Diagnosis and Management of Chronic Daily Headache

Ivan Garza, M.D.; Todd J. Schwedt, M.D.


Semin Neurol. 2010;30(2):154-166. 

In This Article

Hemicrania Continua

Hemicrania continua is a one-sided continuous headache of moderate severity with superimposed severe exacerbations of pain often associated with ipsilateral autonomic symptoms. The frequency of hemicrania continua in the general population is unknown.[117] Hemicrania continua may begin at any age, but peaks in the third decade of life.[118] It is twice as common in women than men.[119]

The pathophysiology of hemicrania continua is incompletely understood. However, a PET study of seven patients with hemicrania continua showed significant activation of the contralateral posterior hypothalamus and ipsilateral rostral pons during baseline pain that were blocked by administration of indomethacin.[120] PET in one patient with hemicrania continua without autonomic features, who had dorsal pontine activation but no hypothalamic activation, suggests that the hypothalamus may play a role in autonomic activation, perhaps via disinhibition of the trigeminal-autonomic reflex.[121]


Hemicrania continua is a unilateral headache that is continuous in nature. Continuous pain is generally moderate in intensity. There are superimposed severe attacks of pain that last minutes to several days classically associated with autonomic features (lacrimation, miosis, etc.).[122] Although not fulfilling the diagnostic criteria,[55] a subgroup of patients with continuous one-sided headaches completely responsive to indomethacin do not have autonomic symptoms.[123] Mild migrainous features may be present, and some patients develop superimposed headaches consistent with migraine headaches.[124] Ipsilateral ocular discomfort or an ocular foreign body sensation and a superimposed stabbing headache ("jabs and jolts") are often reported.[118] ICHD-2 diagnostic criteria are as follows:[55]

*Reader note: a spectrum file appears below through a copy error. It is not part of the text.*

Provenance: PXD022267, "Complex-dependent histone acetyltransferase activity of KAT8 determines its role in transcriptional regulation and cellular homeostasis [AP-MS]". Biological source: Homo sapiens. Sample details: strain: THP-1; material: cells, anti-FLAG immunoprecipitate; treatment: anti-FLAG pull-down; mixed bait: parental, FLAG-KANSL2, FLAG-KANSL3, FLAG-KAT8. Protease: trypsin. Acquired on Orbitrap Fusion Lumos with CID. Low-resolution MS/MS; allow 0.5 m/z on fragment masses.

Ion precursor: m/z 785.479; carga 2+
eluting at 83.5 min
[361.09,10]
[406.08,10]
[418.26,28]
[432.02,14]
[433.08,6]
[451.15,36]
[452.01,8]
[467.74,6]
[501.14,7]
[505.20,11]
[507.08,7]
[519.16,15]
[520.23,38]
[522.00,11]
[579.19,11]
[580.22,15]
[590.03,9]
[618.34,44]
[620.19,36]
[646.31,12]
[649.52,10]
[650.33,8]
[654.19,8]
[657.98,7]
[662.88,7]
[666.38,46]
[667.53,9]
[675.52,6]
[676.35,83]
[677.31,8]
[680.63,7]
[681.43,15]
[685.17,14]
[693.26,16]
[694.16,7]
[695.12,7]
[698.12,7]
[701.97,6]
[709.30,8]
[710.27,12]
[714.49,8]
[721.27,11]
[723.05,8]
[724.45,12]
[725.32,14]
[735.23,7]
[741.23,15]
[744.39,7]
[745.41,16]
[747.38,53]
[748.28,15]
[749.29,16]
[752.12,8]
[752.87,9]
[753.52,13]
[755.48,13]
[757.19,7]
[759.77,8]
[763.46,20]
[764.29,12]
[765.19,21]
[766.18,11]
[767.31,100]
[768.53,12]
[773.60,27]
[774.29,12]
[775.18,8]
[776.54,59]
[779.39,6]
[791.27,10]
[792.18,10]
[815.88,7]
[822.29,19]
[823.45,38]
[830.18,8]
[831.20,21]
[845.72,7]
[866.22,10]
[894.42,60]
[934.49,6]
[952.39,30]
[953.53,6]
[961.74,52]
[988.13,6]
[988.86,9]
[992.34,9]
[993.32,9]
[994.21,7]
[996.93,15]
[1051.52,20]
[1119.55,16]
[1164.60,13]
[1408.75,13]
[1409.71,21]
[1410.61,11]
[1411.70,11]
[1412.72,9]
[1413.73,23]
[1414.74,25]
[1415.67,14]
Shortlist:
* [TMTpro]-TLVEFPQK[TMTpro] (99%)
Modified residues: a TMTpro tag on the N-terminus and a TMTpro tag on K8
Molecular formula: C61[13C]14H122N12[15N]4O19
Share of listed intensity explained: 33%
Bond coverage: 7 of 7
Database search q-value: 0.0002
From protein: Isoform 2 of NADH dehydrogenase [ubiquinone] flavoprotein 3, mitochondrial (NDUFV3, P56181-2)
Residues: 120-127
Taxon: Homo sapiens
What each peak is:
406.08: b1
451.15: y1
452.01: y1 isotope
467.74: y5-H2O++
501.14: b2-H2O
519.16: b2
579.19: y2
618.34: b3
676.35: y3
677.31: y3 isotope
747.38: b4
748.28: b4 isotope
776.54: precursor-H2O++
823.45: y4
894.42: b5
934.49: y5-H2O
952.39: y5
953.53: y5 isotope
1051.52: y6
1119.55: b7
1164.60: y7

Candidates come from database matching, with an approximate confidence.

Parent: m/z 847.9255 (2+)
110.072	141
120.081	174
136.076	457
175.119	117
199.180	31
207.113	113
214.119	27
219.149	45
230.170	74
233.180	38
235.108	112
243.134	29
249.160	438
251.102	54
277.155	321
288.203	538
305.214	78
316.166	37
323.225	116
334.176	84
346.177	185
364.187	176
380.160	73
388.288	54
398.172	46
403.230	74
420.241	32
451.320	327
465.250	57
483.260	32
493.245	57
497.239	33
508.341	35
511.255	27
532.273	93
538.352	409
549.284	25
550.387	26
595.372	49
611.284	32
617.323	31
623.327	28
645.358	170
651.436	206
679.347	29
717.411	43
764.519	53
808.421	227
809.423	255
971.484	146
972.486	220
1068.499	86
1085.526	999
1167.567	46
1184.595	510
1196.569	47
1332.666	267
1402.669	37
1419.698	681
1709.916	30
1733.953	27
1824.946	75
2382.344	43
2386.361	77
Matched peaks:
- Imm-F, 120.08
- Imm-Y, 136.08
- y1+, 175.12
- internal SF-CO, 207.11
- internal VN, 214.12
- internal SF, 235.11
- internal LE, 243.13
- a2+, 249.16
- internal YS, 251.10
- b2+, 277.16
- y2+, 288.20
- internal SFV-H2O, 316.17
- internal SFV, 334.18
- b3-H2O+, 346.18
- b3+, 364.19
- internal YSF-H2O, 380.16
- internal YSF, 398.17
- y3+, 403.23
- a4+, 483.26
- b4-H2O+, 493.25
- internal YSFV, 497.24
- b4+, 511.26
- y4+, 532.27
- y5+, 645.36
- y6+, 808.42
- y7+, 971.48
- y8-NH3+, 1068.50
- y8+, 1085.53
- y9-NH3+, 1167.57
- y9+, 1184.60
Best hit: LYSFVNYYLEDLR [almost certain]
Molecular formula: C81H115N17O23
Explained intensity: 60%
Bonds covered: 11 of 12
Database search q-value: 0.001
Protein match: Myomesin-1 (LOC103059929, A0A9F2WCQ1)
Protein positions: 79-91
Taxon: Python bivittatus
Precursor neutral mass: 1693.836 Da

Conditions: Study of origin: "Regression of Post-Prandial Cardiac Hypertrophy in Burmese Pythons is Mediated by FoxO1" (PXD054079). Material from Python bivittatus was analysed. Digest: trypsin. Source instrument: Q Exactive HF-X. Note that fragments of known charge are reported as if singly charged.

1. Headache for >3 months fulfilling Criteria 2 through 4

  2. All of the following characteristics:

    1. Unilateral pain without side-shift

    2. Daily and continuous, without pain-free periods

    3. Moderate intensity, but with exacerbations of severe pain

  3. At least one of the following autonomic features occurs during exacerbations and ipsilateral to the side of pain:

    1. Conjunctival injection and/or lacrimation

    2. Nasal congestion and/or rhinorrhea

    3. Ptosis and/or miosis

  4. Complete response to therapeutic doses of indomethacin

  5. Not attributed to another disorder

Secondary headaches mimicking primary hemicrania continua (including response to indomethacin) have been reported, including internal carotid artery dissection, unruptured aneurysm, pineal cyst, pituitary tumor, ipsilateral mesenchymal tumor of the sphenoidal bone involving the clinoid process at the base of the skull, lung adenocarcinoma, and pontine stroke.[125–130] Diagnostic studies must therefore be ordered as necessary.

If hemicrania continua is suspected, an oral indomethacin test can be used for the diagnosis of hemicrania continua. One of several methods is as follows: 50 mg twice per day for 3 days, 50 mg three times per day for 3 days, 50 mg four times per day for 3 days. Indomethacin response is typically fast. In a prospective study of 12 hemicrania continua patients, complete pain relief was obtained within 48 hours in all cases, within 24 hours in 10 of the patients, and within 8 hours in nine.[131] Completion of the test without headache resolution is considered a failed trial.


Due to absolute response to indomethacin, it is the treatment of choice for hemicrania continua. The appropriate dose will vary among patients. The initial dose is that dose which results in resolution of headache, determined during the diagnostic indomethacin trial. Oral doses ranging from 25 mg to 300 mg per day have been reported effective. However, given adverse side effects of indomethacin, the lowest effective dose is the desired dose. Periodic attempts to decrease the dose should be made. Potential side effects from indomethacin are numerous. Administration of indomethacin with food can reduce gastrointestinal side effects. Treatment with gastric mucosal protectants, such as proton-pump inhibitors, may also decrease this risk and is common practice. Many of these potential side effects are dose-related. Approximately one of three patients report side effects attributable to indomethacin therapy.[132] Contraindications to treatment with indomethacin and/or discontinuation due to intolerance have led to the search for alternative therapies. There have been case reports of efficacy with melatonin, topiramate, verapamil, cox-2 inhibitors, gabapentin, botulinum toxin type A, and occipital nerve stimulation.[119,133–138]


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